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Save for a Home with a Dollar-for-Dollar Match Program A federal program helps low-income families buy a home with a unique method meant to encourage saving: It matches dollar-for-dollar what they save to buy their first home.The Individual Development Account, or IDA, doesn't offer a lot of money to help with a down payment - up to $2,000 in federal matching funds with more contributions possible from local IDA programs - but it's a start.Participants can start by saving as little as $25 - matched to as much as eight to one, depending on the program, though most offer one-to-one matches. Income levels must be 200 percent below their state's poverty level.With an 8:1 match, IDA participants can raise much more than the $4,000 total with federal matching, and could have $10,000 or so for a down payment on a house.Most IDAs are funded by the federal government and are run by nonprofit groups and financial institutions, and grantee programs are required to raise an equal contribution of nonfederal funds. It can take from six months to several years to save for a down payment on a house through the program.To earn the matching dollars, some IDA programs require account holders to take financial literacy classes and training on homeownership; they are also provided counseling and instructions on how their local program works.More than 60,000 IDAs have opened in the U.S. since Congress established them in 1998. The Administration for Children and Families is the federal agency that provides the federal half of the match.IDAs aren't just used for buying a home. The matching money can also be used to repair an existing home, go to college or start a business.Getting help with a down payment through IDA can benefit both lenders and homebuyers, who are less likely to default on home loans after participating in the program. IDA participants are 2 - 3 times less likely to lose their homes to foreclosure than other low-income buyers, according to a 2010 study from the Corporation for Enterprise Development and the Urban Institute.An IDA might not be for everyone. But for families that can afford to save small amounts of money over time, matching money from an IDA can help them get a good start on a down payment and homeownership.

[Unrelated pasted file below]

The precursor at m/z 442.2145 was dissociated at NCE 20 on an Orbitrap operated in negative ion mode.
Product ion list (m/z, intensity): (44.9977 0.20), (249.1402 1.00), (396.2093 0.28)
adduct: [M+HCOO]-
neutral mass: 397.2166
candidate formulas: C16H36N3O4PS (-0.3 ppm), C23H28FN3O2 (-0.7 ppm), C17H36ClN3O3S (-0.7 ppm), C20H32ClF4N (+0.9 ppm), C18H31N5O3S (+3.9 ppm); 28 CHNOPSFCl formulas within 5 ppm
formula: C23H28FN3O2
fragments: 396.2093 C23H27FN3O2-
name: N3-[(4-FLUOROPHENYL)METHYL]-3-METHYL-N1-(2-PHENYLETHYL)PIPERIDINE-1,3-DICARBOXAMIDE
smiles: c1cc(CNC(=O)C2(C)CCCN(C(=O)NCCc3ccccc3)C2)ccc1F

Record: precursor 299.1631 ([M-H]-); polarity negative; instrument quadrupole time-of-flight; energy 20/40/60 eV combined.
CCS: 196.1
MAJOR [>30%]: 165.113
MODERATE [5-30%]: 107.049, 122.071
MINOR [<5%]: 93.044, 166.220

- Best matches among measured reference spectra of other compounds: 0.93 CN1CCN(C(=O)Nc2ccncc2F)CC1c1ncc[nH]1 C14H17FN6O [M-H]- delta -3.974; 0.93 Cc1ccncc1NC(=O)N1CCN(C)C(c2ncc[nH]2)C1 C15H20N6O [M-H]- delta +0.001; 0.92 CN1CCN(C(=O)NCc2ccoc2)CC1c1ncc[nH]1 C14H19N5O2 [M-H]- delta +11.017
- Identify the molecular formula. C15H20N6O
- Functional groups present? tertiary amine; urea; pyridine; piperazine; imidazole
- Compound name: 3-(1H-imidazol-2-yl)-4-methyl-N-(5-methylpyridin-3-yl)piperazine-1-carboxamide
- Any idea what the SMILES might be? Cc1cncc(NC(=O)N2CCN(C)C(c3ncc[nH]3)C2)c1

The Ultimate Deal-Breaker Checklist for Homebuyers How many times have you heard the story about people who move into their dream home only to find out that there's a huge plumbing issue or noisy neighbors next door? Learn from their mistakes, and reconsider certain factors before signing on the dotted line. Here's a comprehensive checklist for homebuyers when it comes to deal breakers: